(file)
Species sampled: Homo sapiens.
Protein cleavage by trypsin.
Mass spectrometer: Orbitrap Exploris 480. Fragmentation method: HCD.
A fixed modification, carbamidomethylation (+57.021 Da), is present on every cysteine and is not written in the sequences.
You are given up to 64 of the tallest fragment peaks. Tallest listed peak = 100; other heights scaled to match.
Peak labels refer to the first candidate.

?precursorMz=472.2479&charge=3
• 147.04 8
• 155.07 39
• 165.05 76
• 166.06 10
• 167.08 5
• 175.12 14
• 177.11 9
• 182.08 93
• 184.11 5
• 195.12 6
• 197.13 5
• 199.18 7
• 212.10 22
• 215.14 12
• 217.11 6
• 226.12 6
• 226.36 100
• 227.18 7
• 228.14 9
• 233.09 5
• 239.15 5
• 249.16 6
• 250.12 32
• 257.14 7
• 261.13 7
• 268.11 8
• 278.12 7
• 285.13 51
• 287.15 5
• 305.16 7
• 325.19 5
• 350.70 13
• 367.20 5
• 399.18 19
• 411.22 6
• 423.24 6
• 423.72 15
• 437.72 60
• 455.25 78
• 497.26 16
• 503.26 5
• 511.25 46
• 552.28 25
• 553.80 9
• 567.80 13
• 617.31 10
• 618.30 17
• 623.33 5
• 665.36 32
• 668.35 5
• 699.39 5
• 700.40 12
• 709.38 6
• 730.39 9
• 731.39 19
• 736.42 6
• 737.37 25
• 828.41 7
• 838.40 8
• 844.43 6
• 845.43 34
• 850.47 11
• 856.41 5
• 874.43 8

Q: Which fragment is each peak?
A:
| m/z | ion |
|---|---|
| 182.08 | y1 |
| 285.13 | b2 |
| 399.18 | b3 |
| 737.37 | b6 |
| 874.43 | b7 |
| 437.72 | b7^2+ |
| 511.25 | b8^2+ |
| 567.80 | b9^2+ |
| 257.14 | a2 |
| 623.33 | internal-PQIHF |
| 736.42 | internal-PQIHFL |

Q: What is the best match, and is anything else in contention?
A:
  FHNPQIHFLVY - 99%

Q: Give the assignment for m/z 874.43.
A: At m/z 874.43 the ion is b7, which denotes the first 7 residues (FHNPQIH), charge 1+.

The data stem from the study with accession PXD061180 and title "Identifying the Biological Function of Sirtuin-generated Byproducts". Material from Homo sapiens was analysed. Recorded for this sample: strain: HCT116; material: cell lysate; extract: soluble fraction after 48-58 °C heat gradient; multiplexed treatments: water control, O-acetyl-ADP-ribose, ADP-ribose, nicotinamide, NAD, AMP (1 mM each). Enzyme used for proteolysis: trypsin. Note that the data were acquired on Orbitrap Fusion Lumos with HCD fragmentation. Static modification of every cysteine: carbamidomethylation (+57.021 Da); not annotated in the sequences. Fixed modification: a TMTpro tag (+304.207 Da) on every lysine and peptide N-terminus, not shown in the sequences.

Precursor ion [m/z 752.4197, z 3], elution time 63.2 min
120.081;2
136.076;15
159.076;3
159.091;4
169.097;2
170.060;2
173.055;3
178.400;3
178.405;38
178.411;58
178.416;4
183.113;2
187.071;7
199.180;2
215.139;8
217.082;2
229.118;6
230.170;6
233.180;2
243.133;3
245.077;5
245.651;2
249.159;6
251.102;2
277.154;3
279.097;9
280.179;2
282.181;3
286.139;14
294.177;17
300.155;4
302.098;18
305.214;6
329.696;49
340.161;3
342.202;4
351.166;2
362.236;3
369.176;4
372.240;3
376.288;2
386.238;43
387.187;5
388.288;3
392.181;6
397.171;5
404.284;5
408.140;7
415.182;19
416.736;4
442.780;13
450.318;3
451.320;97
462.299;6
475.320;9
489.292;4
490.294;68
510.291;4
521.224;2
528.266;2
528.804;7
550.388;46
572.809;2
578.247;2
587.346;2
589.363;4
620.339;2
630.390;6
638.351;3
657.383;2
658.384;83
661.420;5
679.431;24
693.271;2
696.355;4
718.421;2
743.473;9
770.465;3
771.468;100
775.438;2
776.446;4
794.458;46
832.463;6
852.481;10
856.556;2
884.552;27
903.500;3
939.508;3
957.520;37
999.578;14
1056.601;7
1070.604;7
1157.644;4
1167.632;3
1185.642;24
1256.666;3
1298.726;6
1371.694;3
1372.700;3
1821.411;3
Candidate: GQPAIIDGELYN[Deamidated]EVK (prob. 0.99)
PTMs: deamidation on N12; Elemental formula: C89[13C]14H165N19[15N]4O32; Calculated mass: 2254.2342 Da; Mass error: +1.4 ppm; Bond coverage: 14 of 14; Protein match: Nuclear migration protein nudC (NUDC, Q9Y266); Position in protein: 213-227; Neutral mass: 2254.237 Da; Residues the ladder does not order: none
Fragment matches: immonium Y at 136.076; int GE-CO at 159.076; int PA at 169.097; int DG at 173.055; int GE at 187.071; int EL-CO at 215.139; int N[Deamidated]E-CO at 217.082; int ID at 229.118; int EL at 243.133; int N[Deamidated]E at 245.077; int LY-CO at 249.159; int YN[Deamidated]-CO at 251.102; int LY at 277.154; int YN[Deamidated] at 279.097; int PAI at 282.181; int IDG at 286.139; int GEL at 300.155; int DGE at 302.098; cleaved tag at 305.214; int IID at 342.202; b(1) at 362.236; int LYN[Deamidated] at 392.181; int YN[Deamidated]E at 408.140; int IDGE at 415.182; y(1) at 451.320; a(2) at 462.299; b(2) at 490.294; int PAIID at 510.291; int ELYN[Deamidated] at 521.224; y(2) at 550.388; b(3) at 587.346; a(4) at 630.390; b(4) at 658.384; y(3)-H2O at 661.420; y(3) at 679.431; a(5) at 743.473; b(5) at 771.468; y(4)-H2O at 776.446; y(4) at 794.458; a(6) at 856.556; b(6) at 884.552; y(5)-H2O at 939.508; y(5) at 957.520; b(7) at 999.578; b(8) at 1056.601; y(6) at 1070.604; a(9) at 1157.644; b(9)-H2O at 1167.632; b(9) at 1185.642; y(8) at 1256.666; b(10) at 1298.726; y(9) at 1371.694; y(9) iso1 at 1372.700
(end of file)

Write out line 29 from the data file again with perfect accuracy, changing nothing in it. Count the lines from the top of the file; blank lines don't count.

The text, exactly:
• 249.16 6